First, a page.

For a year or so, I have had friends in the National Writing Project run Hackathons or Hackjams, using various tools to show how hacking skills are another form of literacy, and how those skills are becoming ever more important to young people in a digital world because it provides them with agency via remixing and a lens to critique online sources.
One of those tools is the Hackasaurus Xray Goggles, a handy bookmarklet from Mozilla that lets you change the text and design of a website. I finally got around to checking it out, and boy, it is pretty fun to use.
Check out what I did to my own blog site here — compare it to the real thing:
I wonder how this might be used for the political season? And it does bring up questions of ownership, right? Who owns a webspace and what does it mean when you hack it? I see that Mozilla is working to create an unique URL for sites that get hacked via Goggles. (Right now, you can only save the HTML code of the hack). Interesting …
The boys in my comic — Walking the Web — think they see a dangerous creature. It’s the open-source Mozilla, springing from the ashes of Netscape, and gearing up to launch Firefox. Google Chrome can’t be too far down the road, right? When you think of it, the browser wars have been an interesting, and unexpected, development, right?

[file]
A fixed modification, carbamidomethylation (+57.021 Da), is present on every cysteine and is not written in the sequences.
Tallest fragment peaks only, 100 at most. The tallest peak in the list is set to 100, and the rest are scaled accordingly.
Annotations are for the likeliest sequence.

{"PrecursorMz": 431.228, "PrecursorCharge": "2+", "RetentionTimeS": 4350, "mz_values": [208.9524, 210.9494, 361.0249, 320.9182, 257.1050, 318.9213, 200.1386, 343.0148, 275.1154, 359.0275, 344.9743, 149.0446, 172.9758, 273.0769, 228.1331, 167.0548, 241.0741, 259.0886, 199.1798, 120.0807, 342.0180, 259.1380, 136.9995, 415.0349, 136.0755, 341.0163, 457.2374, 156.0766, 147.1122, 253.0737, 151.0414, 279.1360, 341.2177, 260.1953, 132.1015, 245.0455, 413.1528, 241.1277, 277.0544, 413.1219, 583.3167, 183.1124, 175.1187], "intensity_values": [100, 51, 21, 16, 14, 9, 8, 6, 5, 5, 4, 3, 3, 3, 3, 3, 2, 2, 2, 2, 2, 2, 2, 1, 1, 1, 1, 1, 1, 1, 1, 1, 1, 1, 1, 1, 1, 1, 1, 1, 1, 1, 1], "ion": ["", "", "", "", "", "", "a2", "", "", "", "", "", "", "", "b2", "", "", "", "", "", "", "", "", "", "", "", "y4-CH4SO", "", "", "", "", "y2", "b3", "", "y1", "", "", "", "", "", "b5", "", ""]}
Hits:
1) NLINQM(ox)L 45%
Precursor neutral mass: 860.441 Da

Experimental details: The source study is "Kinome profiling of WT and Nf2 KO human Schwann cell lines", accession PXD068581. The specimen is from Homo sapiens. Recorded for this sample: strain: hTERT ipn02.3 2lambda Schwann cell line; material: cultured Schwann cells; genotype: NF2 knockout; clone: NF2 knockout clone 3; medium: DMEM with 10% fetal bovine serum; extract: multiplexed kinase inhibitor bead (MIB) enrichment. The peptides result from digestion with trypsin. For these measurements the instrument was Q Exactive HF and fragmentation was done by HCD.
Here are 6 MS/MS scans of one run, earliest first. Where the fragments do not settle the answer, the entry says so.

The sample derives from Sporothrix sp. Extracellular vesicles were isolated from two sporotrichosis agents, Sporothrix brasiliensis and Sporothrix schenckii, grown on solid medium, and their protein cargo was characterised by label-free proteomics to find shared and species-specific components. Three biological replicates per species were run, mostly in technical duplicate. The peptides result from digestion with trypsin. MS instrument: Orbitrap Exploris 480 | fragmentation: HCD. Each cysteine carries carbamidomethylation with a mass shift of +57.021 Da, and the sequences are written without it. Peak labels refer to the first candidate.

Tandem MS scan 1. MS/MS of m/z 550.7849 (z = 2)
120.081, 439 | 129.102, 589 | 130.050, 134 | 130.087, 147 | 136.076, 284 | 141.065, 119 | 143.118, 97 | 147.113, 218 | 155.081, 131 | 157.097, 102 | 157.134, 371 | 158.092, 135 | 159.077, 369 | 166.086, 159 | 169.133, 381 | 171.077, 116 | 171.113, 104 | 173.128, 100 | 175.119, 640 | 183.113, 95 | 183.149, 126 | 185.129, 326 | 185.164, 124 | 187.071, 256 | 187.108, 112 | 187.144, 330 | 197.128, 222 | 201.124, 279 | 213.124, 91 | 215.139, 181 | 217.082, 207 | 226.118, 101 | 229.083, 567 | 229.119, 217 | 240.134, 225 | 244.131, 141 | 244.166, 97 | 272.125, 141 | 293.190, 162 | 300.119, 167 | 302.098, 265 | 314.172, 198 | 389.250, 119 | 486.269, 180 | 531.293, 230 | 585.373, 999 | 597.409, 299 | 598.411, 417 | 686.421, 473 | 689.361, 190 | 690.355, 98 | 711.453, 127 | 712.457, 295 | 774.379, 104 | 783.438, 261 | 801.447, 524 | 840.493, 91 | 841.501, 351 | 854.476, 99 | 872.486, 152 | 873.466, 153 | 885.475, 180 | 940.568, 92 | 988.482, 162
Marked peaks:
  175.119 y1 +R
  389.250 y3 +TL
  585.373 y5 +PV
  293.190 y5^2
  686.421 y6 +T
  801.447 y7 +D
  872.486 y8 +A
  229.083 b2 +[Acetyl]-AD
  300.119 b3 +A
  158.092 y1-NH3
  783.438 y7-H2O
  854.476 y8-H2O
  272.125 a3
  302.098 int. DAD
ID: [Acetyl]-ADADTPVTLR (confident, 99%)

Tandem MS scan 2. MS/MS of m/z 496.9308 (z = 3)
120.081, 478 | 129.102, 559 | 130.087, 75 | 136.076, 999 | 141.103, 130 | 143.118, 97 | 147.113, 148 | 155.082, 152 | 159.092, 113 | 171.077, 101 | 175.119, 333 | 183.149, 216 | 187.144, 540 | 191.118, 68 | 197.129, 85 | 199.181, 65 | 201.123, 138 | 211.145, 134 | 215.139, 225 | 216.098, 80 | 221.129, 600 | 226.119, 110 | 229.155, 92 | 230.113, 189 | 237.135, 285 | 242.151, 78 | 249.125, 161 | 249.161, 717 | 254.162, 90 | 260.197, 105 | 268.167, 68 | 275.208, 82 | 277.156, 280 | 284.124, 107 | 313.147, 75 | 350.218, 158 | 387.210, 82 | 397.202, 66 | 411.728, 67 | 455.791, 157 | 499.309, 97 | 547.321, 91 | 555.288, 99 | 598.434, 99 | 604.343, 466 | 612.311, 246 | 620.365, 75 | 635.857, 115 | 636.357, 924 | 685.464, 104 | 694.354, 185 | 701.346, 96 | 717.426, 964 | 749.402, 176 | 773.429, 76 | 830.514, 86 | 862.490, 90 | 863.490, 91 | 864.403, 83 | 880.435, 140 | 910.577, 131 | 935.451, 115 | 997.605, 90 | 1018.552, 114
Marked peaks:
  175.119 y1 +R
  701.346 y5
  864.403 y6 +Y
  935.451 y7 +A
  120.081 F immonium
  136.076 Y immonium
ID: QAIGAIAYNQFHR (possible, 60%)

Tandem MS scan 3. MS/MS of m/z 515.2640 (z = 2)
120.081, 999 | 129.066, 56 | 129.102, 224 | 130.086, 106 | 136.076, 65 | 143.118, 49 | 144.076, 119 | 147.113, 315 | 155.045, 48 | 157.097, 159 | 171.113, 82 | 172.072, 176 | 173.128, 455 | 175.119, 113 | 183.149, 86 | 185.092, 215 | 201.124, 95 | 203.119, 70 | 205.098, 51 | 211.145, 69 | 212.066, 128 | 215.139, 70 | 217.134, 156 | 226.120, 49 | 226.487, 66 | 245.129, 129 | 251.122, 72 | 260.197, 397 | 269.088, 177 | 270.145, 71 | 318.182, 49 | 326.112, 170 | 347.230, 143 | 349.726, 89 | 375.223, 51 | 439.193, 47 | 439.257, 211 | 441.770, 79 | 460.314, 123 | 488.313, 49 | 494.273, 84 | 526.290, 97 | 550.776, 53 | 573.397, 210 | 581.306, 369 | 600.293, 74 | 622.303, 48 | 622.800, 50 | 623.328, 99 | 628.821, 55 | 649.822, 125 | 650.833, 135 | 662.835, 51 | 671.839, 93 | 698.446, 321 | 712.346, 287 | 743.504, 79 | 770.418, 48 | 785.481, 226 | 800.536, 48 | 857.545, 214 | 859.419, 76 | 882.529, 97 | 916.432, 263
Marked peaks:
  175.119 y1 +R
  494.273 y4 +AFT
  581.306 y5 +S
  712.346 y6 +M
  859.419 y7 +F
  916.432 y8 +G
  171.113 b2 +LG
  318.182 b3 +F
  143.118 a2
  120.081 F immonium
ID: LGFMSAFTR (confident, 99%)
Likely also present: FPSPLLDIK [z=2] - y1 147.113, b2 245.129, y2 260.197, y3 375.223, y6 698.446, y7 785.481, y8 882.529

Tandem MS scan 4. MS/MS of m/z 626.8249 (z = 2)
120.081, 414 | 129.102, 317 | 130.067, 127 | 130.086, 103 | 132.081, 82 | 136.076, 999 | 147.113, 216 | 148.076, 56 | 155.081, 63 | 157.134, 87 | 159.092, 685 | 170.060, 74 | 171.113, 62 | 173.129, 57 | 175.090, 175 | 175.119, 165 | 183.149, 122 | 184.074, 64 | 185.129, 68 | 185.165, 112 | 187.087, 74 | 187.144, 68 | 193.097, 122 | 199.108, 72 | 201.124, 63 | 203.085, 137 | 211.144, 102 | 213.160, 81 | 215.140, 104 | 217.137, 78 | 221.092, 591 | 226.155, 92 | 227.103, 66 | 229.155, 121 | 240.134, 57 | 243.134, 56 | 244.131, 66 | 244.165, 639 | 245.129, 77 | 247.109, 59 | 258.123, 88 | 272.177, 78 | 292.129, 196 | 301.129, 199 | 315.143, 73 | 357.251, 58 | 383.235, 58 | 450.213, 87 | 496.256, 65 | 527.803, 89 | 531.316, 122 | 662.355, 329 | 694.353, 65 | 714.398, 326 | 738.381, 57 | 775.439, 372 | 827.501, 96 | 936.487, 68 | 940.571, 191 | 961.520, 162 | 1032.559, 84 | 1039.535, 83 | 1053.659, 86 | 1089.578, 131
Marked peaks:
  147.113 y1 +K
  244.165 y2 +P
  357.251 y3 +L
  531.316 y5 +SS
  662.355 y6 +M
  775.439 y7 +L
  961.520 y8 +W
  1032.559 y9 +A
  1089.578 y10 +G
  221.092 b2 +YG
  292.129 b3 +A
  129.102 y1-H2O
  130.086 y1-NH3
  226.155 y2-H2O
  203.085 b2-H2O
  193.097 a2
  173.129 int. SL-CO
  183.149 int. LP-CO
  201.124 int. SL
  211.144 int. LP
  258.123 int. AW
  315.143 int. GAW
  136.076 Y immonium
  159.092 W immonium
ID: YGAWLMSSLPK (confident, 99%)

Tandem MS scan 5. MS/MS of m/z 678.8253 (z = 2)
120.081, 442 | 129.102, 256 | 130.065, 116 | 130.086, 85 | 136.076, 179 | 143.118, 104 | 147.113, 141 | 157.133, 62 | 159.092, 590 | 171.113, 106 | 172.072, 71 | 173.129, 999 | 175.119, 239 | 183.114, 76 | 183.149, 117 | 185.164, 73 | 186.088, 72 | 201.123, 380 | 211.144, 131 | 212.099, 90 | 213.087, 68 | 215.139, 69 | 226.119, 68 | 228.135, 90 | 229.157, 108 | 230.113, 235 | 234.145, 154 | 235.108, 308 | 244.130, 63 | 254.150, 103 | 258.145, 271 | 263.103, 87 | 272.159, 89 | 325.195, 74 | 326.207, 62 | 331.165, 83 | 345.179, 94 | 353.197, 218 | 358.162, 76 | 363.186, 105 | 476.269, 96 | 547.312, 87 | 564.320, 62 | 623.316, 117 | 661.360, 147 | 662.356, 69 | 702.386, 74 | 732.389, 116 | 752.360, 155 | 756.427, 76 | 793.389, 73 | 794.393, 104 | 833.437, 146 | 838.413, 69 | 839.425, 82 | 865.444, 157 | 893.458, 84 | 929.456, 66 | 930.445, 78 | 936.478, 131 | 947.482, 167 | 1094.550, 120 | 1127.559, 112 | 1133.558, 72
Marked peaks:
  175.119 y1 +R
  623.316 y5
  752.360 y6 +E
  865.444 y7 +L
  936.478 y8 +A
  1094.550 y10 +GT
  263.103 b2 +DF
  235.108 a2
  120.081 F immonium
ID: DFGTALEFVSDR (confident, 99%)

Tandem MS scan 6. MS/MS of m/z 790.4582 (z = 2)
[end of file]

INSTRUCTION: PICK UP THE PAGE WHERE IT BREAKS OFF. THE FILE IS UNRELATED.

During an upcoming keynote address for the Western Massachusetts Writing Project, I am going to be sharing out our Dream Scene digital storytelling project as an example of bringing media and technology into the classroom in a meaningful and powerful way, with writing still at the heart of what students are doing. I’ve been working on a visual depiction of the process that students go through as they develop their Dream Scene project.
See what you think:
And here is our collection of published dreams (so far):
I admire Bill Gates for his push into philanthropy (but not so much his push into education). The boys in my comic meet Gates right at the moment when Microsoft realized, a bit too late, that the Web was the place to be, not the desktop. Oh well.
A book review that I did for the MiddleWeb site (aimed primarily at middle school teachers but has a lot to offer to teachers of all levels) is part of the site’s Fall Book Review Festival. There are some interesting books on the list and all the reviews were done by educators, so you can mostly trust the lens. The book I reviewed — How to Teach Critical Thinking Skills Within the Common Core — was just OK. I wouldn’t rush out to buy it, but if it were on our teacher resource shelf, I’d pull it down to peruse.
Before folks launch into me here, I know that Marc Andreessen has done other things since he and his partner, Eric Bina, created the Mosaic browser (which became the basis for Netscape). Ning is just one of Andreessen’s many ventures. But the boys in my comic, Walking the Web, only see his role in history as helping to develop and release Mosaic because, in historical terms, that is his one great achievement, and all done while still very young and living on pizza and cookies and milk (according to various bios).